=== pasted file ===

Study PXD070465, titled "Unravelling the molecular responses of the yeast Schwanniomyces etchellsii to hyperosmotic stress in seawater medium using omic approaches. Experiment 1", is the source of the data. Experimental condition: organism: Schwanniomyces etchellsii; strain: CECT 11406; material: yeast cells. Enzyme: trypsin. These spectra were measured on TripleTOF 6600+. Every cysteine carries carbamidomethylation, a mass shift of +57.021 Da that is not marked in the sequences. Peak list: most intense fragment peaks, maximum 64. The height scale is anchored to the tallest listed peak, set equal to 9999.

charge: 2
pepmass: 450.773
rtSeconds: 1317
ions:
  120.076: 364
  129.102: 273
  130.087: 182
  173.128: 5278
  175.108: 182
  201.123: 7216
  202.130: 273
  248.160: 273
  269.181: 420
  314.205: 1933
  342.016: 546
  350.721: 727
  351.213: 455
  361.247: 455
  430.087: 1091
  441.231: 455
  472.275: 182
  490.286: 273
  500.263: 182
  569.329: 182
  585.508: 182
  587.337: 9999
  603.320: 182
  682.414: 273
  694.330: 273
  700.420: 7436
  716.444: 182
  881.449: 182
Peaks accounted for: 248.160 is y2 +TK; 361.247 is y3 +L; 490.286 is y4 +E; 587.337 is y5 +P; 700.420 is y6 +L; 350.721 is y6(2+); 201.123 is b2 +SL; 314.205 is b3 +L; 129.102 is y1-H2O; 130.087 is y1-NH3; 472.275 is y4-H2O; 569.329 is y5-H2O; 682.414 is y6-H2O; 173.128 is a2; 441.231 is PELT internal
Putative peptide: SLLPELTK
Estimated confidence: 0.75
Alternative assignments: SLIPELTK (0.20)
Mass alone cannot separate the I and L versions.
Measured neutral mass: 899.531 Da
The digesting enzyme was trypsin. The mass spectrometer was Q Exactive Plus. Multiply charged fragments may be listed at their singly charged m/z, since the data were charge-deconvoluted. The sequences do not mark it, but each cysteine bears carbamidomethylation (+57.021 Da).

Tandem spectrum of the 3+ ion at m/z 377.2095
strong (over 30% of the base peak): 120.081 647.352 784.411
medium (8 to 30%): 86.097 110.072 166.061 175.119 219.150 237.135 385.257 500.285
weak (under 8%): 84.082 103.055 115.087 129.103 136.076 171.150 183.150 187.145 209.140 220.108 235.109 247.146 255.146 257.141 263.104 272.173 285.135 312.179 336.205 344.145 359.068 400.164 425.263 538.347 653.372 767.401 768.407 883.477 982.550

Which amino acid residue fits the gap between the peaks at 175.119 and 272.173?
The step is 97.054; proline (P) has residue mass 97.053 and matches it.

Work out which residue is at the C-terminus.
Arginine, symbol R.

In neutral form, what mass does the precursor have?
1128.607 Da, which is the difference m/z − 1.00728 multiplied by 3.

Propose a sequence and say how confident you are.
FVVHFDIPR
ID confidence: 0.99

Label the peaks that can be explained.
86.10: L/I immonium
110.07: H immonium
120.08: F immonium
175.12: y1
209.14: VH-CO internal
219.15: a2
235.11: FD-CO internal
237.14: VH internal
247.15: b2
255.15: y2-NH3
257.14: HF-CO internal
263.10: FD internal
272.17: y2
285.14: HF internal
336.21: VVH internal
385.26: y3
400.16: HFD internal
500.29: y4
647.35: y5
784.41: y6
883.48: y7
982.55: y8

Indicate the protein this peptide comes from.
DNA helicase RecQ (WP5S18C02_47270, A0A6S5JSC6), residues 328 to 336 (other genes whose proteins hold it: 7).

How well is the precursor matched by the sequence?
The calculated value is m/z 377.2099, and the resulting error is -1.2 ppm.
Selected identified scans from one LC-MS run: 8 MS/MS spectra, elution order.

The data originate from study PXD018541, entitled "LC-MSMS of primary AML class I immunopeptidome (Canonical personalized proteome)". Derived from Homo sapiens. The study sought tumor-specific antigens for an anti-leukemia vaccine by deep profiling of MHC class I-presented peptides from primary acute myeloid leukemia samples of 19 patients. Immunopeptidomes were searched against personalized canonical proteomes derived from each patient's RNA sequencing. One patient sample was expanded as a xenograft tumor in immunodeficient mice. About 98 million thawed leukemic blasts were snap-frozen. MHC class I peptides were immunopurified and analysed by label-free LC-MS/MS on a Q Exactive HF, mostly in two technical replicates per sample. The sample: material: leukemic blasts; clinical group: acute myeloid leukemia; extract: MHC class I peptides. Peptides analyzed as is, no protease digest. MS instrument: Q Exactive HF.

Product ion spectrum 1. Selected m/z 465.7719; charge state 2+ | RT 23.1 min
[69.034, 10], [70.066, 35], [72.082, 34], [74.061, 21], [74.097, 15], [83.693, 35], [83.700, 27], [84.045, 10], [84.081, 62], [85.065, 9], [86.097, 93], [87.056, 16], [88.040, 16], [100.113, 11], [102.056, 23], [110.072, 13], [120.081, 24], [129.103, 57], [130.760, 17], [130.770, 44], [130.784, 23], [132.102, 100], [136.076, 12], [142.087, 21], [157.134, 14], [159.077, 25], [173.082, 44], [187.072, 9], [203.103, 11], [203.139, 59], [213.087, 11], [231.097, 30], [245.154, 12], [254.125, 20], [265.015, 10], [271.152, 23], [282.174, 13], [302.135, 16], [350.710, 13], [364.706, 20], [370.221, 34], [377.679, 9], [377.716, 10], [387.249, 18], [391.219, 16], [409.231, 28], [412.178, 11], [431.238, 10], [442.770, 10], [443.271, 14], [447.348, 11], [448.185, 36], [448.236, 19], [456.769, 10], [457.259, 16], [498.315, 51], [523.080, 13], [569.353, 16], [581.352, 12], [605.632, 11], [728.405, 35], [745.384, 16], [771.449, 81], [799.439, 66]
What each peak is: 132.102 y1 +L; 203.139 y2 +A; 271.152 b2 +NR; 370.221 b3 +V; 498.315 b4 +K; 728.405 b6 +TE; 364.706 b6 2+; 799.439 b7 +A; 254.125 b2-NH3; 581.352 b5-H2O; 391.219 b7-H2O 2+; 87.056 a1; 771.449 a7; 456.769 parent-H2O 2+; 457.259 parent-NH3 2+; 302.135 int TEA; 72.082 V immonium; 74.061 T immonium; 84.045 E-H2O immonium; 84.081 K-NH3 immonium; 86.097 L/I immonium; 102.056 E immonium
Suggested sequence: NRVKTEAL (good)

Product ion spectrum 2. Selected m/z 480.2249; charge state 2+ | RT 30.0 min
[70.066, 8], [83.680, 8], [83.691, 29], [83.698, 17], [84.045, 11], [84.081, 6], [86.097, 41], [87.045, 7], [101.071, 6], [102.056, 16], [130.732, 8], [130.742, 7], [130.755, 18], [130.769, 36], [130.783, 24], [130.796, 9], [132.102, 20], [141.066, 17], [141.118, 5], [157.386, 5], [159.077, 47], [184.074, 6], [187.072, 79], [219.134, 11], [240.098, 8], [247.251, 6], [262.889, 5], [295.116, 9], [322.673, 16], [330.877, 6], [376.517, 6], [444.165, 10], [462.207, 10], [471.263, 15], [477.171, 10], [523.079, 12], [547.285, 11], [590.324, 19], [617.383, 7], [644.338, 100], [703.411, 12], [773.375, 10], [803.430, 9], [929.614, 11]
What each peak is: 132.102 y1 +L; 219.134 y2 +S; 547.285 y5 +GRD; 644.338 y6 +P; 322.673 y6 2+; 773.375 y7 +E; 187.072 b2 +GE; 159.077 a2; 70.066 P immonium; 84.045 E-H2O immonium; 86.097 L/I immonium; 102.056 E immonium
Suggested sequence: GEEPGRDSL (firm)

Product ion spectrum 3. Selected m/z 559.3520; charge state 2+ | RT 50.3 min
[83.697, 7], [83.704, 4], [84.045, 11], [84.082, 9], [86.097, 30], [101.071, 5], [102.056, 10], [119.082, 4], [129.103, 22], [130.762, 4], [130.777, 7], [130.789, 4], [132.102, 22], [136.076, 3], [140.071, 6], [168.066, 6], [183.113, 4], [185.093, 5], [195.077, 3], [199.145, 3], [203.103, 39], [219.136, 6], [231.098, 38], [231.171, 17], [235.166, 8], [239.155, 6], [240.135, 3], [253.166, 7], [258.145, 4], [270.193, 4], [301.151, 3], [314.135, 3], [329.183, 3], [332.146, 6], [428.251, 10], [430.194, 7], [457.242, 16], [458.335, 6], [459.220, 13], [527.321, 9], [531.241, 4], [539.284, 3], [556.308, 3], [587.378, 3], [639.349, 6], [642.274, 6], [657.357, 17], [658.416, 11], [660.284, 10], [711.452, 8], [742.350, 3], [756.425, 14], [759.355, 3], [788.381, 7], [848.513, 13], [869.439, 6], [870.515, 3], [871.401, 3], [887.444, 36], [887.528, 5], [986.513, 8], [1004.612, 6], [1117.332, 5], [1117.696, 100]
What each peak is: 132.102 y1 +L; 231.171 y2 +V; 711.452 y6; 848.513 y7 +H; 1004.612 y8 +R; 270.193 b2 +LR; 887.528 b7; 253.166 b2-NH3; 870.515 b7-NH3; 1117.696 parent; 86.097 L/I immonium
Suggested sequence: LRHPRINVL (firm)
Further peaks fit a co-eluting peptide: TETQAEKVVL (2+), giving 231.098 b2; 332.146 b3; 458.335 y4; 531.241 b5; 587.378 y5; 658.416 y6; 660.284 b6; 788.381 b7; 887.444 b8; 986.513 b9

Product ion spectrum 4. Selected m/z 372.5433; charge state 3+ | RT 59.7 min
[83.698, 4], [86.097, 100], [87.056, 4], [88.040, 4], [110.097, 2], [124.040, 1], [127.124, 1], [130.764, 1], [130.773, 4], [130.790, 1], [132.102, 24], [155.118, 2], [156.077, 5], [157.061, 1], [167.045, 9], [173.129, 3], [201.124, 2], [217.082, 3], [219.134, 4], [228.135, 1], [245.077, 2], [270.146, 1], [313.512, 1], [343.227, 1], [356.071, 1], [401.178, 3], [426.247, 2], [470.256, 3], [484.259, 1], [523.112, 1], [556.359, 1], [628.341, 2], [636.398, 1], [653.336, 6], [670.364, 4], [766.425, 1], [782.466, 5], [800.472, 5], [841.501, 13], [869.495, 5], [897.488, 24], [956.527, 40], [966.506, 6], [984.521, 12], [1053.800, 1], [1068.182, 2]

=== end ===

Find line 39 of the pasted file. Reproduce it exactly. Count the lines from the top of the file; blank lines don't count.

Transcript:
Measured neutral mass: 899.531 Da